More On Marketing In The Moment

In my last column, I covered the changing digital landscape, and how it is requiring marketers to engage in a more fluid and agile approach to marketing (I highly recommend reading "Marketing in the Moment" first -- Slideshare presentation also found here). It is not only imperative for brands to become highly connected, but to also become more present in a human and digitally triggered way. In short, the many "possibilities" and potential of the Internet promised back in the 1990s have hit a critical mass online in the form of networked media and core search behaviors, which is quickly moving into the physical world. The time is now for strategists to get beyond the siloing of these various search and social strategies as a mere digital strategy, and to also begin radically rethinking their approach and philosophy about core marketing strategies.

So what does it mean for a brand to be "present" or "alive"? The last decade has been an age of connectedness for society and brands online, and the ability to maintain one-to-one communications with an audience is now evident in many different channels across the internet. But while brands have become increasingly connected, they have fallen grossly short of the goal when it comes to maintaining an ongoing live presence and relationship with their audience; the general consumer is more comfortable in doing so.



Think of it this way: While the average user is totally comfortable acting in the present while online, most brands do not have a compatible voice that mirrors the same kind of freedom, and the brand suffers because of it. This is due to a number of reasons that I won't detail right now, but fall into the general categories of organizational failure, legacy marketing philosophies, failure to properly allocate budgets, and sometimes even generational issues. What brands need to do now is identify and acknowledge the chasm that exists between a brand's live presence and connectedness with its audience, and begin to start navigating across it in order to become more alive in the digital realm.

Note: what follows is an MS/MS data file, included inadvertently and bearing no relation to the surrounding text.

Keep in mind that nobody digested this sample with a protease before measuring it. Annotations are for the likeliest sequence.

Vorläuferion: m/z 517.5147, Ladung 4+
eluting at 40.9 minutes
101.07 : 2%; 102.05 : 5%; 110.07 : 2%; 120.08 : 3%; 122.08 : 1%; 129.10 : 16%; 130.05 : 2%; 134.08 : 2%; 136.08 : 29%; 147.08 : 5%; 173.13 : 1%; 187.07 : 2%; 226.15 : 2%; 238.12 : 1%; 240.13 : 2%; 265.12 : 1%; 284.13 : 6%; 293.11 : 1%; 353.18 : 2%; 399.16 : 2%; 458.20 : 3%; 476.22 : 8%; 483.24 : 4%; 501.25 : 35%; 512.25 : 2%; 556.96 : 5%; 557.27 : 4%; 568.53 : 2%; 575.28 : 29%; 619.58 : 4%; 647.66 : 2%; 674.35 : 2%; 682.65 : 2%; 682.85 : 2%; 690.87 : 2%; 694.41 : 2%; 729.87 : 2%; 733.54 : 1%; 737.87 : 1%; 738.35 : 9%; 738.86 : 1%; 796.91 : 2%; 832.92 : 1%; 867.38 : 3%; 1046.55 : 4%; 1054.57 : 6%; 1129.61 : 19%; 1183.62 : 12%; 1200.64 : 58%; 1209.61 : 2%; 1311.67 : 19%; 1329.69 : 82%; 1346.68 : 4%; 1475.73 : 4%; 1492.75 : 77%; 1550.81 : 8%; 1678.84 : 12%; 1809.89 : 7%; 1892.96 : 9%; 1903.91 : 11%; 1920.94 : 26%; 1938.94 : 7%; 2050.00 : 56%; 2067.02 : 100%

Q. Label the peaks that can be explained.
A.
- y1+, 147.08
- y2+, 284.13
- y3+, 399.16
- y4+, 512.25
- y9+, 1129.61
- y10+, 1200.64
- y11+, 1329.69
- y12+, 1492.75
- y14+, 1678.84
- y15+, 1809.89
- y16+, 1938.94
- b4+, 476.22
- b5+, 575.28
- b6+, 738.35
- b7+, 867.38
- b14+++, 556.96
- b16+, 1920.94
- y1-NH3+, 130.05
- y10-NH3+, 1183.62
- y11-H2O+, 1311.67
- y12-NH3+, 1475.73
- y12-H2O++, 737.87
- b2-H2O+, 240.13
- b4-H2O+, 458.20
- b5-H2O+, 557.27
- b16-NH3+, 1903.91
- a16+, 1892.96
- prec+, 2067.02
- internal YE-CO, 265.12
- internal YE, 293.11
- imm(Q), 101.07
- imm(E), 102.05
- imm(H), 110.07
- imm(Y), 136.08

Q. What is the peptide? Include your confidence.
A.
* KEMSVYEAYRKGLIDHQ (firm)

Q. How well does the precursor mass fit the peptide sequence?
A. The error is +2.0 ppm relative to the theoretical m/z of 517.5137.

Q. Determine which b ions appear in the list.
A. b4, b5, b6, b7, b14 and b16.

To acknowledge the changing landscape (in that society has become socially and search-sophisticated both online and offline), here are some of the basic strategies and considerations that brands must embrace in core marketing philosophy, in order to act in a more in-the-moment, fluid and agile manner:

Brands must accept that they are now publishers. Brands will ultimately have to start viewing themselves as media companies to resonate in their core marketing efforts. The definition of publishing is wide and varied. Depending on the brand, the best publishing and media solution might be text, images, video, conversation, status, CRM, or applications, etc., and could include all, or any combination of the above. The challenge for brands is in identifying their audience, and becoming a publisher of assets suited to that audience on a massive scale.

Brands must embody the spirit of their audience. Brands must engage through the spirited and like-minded voices in their organizations, in a meaningful and sincere manner. This is essentially the core reason that messages resonate and travel through the digital consciousness. Your audience already owns part of your brand, so making the audience a codified part of the brand will bring the conversations in sync, and echo through in a direct, meaningful and synaptic way.